• Various Safety Acts prescribe to employers the procedures how to deal with a workplace where excessive dust or silica is a definite inherent risk of their industry. Matters such as wearing of masks, regular medical tests and related matters are prescribed. The cost for adhering to these prescriptions is all carried by the employer. There is no claim against the Compensation Commissioner and thus the Compensation Fund.  Not a single person ever thought that it should be paid by the latter;
  • The metal industry is well known for the high noise levels and it is, therefore, that an Act such as OSHA including a wide range of Regulations not only monitoring the workplace but also prescribing preventative measures such as ear plugs and regular medical testing. The cost for both the medical testing and the preventative measures are not for the Compensation Commissioner’s account. Only after disablement such as when the loss of hearing has set in, will the Compensation Commissioner award compensation:
  • When employers temporarily transfer employees to areas where malaria is endemic, medication as a prophylactic measure is usually supplied to prevent contracting malaria, this can as above not be claimed from the Compensation Commissioner; and
  • A farm worker bitten by a meerkat whilst attending cattle. The employee will be referred for tests and prophylactic medical treatment will be administered which will be payable by someone other than the Compensation Commissioner.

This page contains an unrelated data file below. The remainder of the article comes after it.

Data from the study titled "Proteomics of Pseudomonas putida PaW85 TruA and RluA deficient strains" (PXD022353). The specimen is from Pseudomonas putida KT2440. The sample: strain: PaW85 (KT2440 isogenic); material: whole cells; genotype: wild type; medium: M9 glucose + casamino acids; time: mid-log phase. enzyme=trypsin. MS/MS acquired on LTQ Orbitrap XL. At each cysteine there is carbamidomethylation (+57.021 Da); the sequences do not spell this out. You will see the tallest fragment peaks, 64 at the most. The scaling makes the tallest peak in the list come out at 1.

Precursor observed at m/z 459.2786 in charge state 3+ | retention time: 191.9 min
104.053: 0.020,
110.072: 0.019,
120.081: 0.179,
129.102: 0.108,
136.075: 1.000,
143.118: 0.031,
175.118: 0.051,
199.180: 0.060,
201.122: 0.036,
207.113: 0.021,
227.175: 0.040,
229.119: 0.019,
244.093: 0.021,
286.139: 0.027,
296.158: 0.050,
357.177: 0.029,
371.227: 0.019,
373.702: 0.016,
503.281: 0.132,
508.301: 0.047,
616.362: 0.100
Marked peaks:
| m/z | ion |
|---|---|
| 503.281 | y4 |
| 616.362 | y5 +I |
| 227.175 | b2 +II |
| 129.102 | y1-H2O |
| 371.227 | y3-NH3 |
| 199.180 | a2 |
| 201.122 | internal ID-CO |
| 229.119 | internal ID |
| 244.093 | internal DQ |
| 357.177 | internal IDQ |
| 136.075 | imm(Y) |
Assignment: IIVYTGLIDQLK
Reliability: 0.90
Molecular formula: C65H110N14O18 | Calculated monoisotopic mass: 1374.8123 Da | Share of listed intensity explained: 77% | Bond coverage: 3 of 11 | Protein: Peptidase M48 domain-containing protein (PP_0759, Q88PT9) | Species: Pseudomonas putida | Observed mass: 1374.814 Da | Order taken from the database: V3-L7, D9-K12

Insurance, including State insurance such as workers’ compensation, covers damages emanating from a specific occurrence such as an injury on duty. It pays after the fact, that is when there are damages as can be established through medical evidence. The question is why the Compensation Commissioner should be held responsible for the controlling of an industry, in this case the health care industry, for the prevention of HIV infection and AIDS?  Why can OHSA or a health care Act not be used to deal with the regulation thereof?  Should all employers who contribute to the Compensation Fund be penalised for the enormous amounts that will be spent to test and provide prophylactic medication over a long period of time in cases where there is absolutely no proof that the patient will eventually become HIV positive? I am not forgetting the fact that without an amendment of the COID Act such payments will in any case be ultra vires the Act. Also consider the numerous other conditions that will require control and prophylactic treatment, a few of which was mentioned above.


I know this problem is an emotional one but are we not over estimating the extent thereof?  I do not know of any reliable statistics in this regard but feel free to supply it or the source of it should you disagree. I just ask myself the question about the number of needle prick injuries that eventually lead to a positive HIV-status or AIDS.  Someone can perhaps assist with the figure. I say this because as a principle you do not create legislation if there is no real problem, then the legislation becomes the problem. The second and last point, never blur the borders of statutory jurisdiction for the sake solving a problem, rather after research create proper regulations to cope with a problem, big or small.

1. For those of you who want to know more about the subject you can read the cases of Irvin & Johnson v Trawler &Line Fishing Union & Others (2002) LC 1.16.1 Joy Mining Machinery, a Division of Harnischfeger (SA) (Pty ) Ltd v National Union of Metal Workers of SA and Others (2002) 23 ILJ 391 (LC) 

Till next month